October 5, 2015
The Chantels don’t exist. They never existed; they cannot exist. The Chantels were a group of teenage girls from the Bronx who named themselves after a Catholic school and made their records in a studio that had been a church. The Chantels are all high, keening echo; their lead singer, ARLENE SMITH (born 1941), is all cry. Echo answers cry across cathedral wood and stained glass, watched in awe by immobile saints and a bleeding Christ. The story is told that the Chantels’ producer, George Goldner, terrorized Arlene, belittled and berated her, to make her realize that hers was the greatest voice in the world. He made her weep, cower, and shake, all to get the fear into her voice and her heartbreak onto the tape. Not that that story accounts for the records they made. No theory of psychology or logic of emotional extortion gets behind the hurt of Arlene Smith, the rapture that goes beyond joy so that it returns again to hurt, the first hurt — the hurt of being alive, the hurt that makes every feeling, even joy, a shade of pain.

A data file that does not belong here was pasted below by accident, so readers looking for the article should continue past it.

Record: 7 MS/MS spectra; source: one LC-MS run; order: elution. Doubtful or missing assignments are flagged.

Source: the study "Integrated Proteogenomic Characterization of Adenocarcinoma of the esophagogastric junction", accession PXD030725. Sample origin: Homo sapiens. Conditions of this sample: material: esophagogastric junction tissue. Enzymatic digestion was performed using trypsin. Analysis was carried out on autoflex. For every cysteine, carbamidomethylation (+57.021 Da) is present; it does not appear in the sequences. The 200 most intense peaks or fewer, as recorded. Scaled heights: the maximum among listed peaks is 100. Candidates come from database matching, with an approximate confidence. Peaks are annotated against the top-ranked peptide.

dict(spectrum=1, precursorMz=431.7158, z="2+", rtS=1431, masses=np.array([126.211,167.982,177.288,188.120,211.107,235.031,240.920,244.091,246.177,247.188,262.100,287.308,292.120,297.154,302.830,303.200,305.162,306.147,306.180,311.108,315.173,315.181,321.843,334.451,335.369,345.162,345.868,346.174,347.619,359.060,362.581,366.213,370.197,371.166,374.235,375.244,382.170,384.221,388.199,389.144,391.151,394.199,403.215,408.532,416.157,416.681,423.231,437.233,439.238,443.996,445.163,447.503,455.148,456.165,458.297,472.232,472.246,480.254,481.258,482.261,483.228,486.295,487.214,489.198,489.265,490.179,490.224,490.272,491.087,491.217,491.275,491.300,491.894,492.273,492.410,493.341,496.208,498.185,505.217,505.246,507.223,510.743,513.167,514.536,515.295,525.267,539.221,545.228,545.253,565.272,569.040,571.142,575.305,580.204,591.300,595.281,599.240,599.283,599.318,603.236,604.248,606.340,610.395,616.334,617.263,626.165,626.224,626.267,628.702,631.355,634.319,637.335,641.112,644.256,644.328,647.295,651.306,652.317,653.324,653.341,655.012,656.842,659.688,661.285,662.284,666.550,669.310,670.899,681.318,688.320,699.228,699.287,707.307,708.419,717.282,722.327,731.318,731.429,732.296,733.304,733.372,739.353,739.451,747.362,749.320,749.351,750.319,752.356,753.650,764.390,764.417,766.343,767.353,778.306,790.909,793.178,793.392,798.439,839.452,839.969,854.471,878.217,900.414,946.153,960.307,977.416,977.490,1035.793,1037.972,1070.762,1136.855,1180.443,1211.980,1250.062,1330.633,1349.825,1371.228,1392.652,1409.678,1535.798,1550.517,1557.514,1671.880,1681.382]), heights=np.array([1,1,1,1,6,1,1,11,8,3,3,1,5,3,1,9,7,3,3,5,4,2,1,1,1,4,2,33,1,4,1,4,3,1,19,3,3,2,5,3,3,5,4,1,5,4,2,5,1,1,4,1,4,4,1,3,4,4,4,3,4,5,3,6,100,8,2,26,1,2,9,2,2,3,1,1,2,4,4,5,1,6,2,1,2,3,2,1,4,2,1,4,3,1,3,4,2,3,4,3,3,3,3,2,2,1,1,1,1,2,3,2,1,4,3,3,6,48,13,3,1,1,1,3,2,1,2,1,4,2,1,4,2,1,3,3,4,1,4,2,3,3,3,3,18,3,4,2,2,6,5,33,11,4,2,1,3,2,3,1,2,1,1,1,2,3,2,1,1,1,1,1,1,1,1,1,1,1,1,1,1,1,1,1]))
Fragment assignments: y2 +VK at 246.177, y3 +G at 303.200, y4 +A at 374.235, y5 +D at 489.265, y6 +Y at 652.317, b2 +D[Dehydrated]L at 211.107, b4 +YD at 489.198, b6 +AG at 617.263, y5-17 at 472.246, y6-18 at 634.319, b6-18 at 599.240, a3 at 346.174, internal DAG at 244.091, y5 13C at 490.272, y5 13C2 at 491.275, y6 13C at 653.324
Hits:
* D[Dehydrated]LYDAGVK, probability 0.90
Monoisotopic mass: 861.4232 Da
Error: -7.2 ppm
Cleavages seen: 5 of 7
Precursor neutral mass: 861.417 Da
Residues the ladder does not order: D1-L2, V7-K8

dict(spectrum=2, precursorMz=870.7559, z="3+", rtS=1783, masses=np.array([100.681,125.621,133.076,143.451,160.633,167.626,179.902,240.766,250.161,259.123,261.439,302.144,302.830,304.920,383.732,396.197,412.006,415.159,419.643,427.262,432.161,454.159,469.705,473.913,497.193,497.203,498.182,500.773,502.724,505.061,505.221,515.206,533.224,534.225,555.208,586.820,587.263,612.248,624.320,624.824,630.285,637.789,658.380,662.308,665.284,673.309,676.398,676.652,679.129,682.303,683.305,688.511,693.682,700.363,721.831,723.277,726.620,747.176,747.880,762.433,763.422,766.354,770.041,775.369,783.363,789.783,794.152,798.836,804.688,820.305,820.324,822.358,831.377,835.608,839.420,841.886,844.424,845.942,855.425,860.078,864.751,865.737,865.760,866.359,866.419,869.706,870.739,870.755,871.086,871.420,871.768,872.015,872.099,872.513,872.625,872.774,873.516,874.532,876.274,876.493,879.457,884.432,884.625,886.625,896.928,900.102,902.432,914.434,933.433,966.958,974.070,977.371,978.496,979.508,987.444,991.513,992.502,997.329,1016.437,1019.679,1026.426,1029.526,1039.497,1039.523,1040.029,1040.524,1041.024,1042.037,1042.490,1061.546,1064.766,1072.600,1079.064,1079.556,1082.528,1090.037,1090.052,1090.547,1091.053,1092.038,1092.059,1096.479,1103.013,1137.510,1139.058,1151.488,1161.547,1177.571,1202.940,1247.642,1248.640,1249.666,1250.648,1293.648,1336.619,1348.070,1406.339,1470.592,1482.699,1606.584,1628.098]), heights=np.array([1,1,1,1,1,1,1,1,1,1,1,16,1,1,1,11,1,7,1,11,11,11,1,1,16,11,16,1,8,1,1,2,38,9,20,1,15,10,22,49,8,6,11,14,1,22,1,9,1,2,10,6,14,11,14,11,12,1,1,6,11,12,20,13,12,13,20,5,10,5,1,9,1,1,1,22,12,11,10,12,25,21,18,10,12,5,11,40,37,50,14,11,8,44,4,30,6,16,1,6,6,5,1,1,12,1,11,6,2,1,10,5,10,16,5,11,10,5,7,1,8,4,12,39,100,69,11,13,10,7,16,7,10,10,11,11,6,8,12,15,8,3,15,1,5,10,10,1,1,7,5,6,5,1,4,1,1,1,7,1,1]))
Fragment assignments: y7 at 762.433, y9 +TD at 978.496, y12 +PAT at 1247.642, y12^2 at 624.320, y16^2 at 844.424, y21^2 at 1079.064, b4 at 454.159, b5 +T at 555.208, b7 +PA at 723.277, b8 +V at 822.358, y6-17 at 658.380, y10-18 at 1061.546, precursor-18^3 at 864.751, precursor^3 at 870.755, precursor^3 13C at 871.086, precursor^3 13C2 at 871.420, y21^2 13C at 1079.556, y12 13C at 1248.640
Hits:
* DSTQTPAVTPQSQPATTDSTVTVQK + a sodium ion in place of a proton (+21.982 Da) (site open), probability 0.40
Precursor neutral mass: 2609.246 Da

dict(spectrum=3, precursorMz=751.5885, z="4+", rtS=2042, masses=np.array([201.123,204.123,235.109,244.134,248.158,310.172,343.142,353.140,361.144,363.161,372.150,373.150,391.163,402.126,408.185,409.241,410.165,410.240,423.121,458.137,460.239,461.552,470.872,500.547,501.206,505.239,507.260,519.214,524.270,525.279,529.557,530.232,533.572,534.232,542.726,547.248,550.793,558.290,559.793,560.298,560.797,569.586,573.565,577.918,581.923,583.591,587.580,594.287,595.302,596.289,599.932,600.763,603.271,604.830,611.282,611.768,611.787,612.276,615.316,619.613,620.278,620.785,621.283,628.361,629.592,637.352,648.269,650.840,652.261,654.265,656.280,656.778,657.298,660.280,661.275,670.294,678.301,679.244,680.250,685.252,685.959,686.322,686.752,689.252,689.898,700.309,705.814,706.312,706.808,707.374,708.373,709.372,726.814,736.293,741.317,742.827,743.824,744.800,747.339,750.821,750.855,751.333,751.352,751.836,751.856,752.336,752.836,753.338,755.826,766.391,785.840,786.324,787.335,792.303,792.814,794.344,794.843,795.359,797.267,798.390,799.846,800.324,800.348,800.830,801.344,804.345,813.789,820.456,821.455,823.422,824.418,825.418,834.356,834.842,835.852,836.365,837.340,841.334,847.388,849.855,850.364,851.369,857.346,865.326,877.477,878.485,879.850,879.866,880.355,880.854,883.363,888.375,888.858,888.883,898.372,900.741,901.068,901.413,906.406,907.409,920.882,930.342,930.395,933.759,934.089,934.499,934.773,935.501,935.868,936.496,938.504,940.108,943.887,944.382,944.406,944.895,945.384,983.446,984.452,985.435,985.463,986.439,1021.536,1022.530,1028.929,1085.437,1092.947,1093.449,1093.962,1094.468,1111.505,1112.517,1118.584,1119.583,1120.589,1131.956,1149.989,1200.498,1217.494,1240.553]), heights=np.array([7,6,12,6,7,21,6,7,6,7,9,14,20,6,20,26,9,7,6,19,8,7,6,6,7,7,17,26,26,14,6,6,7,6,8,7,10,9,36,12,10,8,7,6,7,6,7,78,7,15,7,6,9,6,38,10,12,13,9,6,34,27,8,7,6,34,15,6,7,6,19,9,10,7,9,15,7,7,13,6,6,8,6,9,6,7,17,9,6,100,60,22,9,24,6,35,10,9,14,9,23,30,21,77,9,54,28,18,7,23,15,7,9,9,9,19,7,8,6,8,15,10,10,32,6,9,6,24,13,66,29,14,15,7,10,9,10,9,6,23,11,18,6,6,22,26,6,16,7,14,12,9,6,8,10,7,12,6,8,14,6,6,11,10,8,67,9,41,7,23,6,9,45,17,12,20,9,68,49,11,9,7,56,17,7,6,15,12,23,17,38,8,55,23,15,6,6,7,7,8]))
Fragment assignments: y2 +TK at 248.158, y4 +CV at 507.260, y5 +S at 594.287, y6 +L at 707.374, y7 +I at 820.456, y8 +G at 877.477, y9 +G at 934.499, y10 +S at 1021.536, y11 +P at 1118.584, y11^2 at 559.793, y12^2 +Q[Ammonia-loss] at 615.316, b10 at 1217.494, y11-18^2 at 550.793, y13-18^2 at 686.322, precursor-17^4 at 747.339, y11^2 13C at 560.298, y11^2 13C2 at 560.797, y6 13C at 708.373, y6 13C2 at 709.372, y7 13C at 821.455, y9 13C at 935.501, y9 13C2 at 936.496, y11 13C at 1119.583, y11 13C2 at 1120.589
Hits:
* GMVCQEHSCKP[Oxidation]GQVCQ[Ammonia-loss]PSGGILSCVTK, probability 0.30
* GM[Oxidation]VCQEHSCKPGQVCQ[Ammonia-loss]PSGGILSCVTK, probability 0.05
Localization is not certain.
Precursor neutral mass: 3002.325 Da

“Maybe” (1958) could be the greatest romantic agony ever felt. It squeezes the breath from your chest, the sorrow from your throat. Your eyes go blind — or see nothing you can describe. Listen to them, look at them, think about them. Think about what I mean when I say the Chantels don’t exist, never existed, cannot exist.
READ MORE about members of the Anti-Anti-Utopian Generation (1934-43).